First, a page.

International powers called Thursday for urgent action on Somalia, warning at a meeting in London that the world will "pay the price" for failing to tackle political unrest, Islamist militants and pirates.
David Cameron, US Secretary of State Hillary Clinton and UN chief Ban Ki-moon were among officials from about 50 countries and organisations gathered to discuss a roadmap for Somalia's fragile government.
"These problems in Somalia don't just affect Somalia. They affect us all. If the rest of us just sit back and look on, we will pay a price for doing so," Cameron said as he opened the conference.
Clinton said the United States would push for sanctions, including travel bans and asset freezes, for those "standing in the way" of progress by the transitional government, the mandate for which expires in August.
She also pledged an extra $64 million in humanitarian assistance to the region to help improve the lives of ordinary Somalis, blighted by famine and civil war for the past 21 years.
"We have come together at a critical halfway point," she said.
"For decades, the world has focused on what we could prevent from happening in Somalia -- be it conflict, famine, or other disasters. Now we are focused on what we can build. The opportunity is real," she said.
Ban meanwhile urged the world to build on recent progress after the UN agreed to boost the African Union peacekeeping force in the country to 17,000, and after Shebab Islamist rebels were driven from a key town.
"We have opened a space for peace and stability in Somalia. It is a small space but it presents an opportunity we cannot afford to miss," Ban said.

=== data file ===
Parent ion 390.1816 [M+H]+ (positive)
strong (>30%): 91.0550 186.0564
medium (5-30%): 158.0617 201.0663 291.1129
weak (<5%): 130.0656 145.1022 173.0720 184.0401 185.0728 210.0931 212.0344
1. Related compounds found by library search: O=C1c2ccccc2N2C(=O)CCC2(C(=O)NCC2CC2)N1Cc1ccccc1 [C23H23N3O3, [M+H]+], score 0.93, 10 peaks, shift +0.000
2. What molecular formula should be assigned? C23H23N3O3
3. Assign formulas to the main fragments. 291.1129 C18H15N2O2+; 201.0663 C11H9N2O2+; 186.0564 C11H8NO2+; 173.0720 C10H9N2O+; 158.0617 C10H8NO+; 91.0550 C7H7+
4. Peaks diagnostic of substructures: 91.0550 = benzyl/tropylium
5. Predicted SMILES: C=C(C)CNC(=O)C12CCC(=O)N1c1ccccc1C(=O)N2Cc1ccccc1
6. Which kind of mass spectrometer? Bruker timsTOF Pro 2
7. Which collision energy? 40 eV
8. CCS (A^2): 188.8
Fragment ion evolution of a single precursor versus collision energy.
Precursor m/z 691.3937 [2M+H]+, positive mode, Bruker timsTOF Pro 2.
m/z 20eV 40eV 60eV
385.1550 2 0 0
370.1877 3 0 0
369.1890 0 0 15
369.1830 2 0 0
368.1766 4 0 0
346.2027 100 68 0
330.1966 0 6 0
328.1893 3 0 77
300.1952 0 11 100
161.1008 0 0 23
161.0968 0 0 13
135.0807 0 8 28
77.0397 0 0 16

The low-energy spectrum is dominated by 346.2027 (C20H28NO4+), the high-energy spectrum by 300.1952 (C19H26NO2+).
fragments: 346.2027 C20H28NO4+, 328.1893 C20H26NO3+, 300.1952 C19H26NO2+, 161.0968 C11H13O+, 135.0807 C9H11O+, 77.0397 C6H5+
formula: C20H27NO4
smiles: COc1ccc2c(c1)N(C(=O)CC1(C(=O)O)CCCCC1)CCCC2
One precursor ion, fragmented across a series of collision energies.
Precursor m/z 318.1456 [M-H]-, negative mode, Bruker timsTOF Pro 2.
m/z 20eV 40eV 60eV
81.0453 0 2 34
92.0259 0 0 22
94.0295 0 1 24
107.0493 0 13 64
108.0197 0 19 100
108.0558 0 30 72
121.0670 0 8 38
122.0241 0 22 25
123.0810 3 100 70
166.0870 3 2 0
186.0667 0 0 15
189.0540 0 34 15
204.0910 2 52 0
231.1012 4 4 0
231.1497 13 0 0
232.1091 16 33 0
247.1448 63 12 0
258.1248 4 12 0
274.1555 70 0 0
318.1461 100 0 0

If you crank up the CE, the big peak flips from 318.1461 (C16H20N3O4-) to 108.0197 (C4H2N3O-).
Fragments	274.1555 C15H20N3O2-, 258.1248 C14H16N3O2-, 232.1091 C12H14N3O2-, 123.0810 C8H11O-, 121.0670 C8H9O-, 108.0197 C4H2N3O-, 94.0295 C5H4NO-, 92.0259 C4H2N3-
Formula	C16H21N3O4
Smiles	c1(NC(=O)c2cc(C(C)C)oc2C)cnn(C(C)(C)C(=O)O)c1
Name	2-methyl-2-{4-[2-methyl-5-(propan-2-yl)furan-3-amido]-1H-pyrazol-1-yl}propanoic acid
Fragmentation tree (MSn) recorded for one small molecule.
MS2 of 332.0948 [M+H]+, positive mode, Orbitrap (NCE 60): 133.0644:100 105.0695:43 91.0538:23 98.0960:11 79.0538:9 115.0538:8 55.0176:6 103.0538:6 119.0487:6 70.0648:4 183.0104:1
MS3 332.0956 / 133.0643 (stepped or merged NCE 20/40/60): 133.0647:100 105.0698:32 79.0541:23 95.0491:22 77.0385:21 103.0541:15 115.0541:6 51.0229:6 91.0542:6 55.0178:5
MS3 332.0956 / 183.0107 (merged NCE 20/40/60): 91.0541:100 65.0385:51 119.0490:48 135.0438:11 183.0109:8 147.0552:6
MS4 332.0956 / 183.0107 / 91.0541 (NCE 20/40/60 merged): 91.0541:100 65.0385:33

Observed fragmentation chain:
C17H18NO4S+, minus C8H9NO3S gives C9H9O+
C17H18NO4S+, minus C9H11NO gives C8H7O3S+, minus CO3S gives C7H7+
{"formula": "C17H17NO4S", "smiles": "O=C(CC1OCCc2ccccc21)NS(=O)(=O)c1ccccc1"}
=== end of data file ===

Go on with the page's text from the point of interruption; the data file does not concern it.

But there are doubts about whether the delegates will come up with concrete steps for the Horn of Africa nation when the focus is on other troubles, with Syria set to be discussed at meetings on the sidelines on Thursday.
Somalia has had no effective government since 1991 and in recent years the Shebab rebels and other militant groups have taken an increasing hold on large parts of the country.
But in the run-up to the conference there has been some positive news, with the increase of the African Union force that has helped drive the Shebab out of Mogadishu and other areas.
Cameron said the world now had three key tasks: to help Somalia strengthen security, to get humanitarian aid into places where it was needed, and to help Somali eforts to build a representative government.
The head of Somalia's weak western-backed government, Somali Prime Minister Abdiweli Mohamed Ali, insisted on the eve of the conference that his country was "moving into an era of peace, stability and normalcy."
He admitted however that his hopes for a "huge Marshall Plan for Somalia" -- echoing the US aid scheme to rebuild post-war Europe -- were dim.
Somalia's chaos has also made it a global centre for piracy in the Gulf of Aden and Indian Ocean, but the international fleet mobilised in 2008 recorded a slight fall in attacks last year against merchant ships.
Famine zones in Somalia declared by the United Nations last August were announced to have improved to emergency conditions earlier this month.
On the political front, Somalia's president, the presidents of the breakaway Puntland and Galmudug regions, and the commander of the anti-Shebab militia Ahlu Sunna Wal Jamaa signed a UN-backed deal on Saturday.
But in a sign of low expectations, a follow-up summit is already scheduled for June in Istanbul.
Source: AFP European Edition